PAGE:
Last year JBG completed then sold the Sedona and Slate apartment development, located at 1510 Clarendon Blvd in Rosslyn. The company is planning to eventually build a matching Central Pace office tower, to the south of the residential tower.
After just under 3 years in business, BGR: The Burger Joint has closed its doors.
The “better burger” eatery opened to large crowds in April 2011, amid something of a burger craze in Arlington. More recently, the restaurant struggled to attract customers willing to pay what usually came out to $10-20 for a burger, fries and a drink.
“We’d like to sincerely thank everyone for visiting our Clarendon location in the past — unfortunately we have had to close this location for various reason[s],” the restaurant said via Facebook today. “We hope you will come visit us at our Arlington location, located only a half mile down the road at 3129 Lee Highway! See you soon!”
As of this afternoon the restaurant’s outdoor sign had already been taken down.
A long-time local restaurant has closed its doors in Crystal City.
Hamburger Hamlet, at the Crystal City Shops (1750 Crystal Drive), closed late last week. Its parent company filed for bankruptcy last year.
The owner of a California-based restaurant chain, which took over operation of the Bethesda Hamburger Hamlet location in 2012, had been hoping to acquire the Crystal City lease in order to open a 24-hour diner, but was ultimately unsuccessful.
“We offered the landlord a new lease,” W.W. “Biff” Naylor, owner of Du-par’s, told ARLnow.com. “The landlord decided he didn’t want to deal with anybody who was involved with Hamburger Hamlet so we packed it up and left. I’m only going to go where I’m wanted.”
Over the weekend a Hamburger Hamlet location in Pasadena, Calif. was expected to re-open as Du-par’s, according to the Los Angeles Daily News.
No word yet on what may replace Hamburger Hamlet.
It appears Sultana Grill (5515 Wilson Blvd.) in the Bluemont neighborhood has closed down.
The restaurant had been open for a little more than a year. The restaurant’s phone number seems to be disconnected, based on the automated message ARLnow.com received when attempting to call.
A tipster who reported enjoying the restaurant’s Moroccan food said he asked what happened and restaurant staff reported the business had been hurt by the lack of having an alcohol license.
The tipster also was told that a hookah bar might open in the space.
Hat tip to Eric LaKuch
Taste of Morocco in Clarendon has closed its doors for good.
It’s unclear when exactly the Moroccan restaurant at 3211 Washington Blvd had its last day, but it was still receiving Yelp reviews as recently as Nov. 24. A for-rent sign is posted inside the window.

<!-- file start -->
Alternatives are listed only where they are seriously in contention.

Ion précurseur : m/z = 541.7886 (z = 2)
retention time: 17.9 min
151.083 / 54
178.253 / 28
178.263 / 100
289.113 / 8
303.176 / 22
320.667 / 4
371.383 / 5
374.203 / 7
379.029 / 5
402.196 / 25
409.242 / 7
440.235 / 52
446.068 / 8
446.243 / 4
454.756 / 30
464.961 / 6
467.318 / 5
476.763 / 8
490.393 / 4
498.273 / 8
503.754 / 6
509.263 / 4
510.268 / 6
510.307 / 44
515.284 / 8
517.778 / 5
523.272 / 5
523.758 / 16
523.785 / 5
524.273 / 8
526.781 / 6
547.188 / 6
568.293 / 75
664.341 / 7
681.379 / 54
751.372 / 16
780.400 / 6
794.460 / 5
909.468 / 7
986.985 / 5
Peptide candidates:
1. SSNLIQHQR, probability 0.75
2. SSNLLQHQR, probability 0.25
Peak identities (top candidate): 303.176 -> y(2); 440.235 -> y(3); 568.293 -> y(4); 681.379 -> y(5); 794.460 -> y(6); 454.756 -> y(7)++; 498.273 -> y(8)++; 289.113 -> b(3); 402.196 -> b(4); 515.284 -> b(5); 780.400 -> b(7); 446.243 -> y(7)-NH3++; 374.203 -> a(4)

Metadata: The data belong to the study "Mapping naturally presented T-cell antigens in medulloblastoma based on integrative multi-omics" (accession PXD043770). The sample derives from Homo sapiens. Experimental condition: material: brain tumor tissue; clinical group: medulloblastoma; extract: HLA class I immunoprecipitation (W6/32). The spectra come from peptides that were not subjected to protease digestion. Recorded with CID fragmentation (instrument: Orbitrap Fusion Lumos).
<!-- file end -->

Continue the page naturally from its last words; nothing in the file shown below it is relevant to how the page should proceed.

One of a small handful of Moroccan restaurants in Arlington, the restaurant was located in what looked to be a construction zone — positioned underneath the construction of the Beacon at Clarendon West apartments, formerly called the Waverly at Clarendon Station. That project is expected to be complete by mid-2014.
Taste of Morocco’s former next-door neighbor, the Indian restaurant Madhu Ban, has been closed for a few years. Its other neighbor, O’Sullivan’s, remains open and completed an expansion earlier this year.
Hat tip to @ChrisKinard
Hamburger Hamlet in Crystal City could close by the end of the year after its parent company filed for bankruptcy in April.
Du-par’s, a California-based diner chain, is attempting to acquire the lease and keep the restaurant, at 1750 Crystal City Shops, open. If successful, the restaurant would be renamed Du-par’s and the staff would be retained. But Du-par’s owner W.W. “Biff” Naylor says that the odds are “80-20 against that happening.”
“I’d hate to see all those people lose their jobs at Christmas time. That would just be brutal,” Naylor said. “We’ve got plenty of time to do it, but the landlord has got to say yes. So far they’ve said no.”
The building is owned by Vornado. Naylor, who lives in California, says he’s coming to the area tomorrow to try to negotiate acquiring the leases for the Crystal City restaurant and Hamburger Hamlet’s location in Bethesda, which he already operates.
If Vornado approves the lease acquisition, Naylor hopes to convert Hamburger Hamlet into a 24-hour restaurant with only minor changes to the menu. If not, the business could close within a couple of weeks and the furniture and equipment sold by the bankruptcy court at auction.
Naylor expects to hear a final decision by Friday.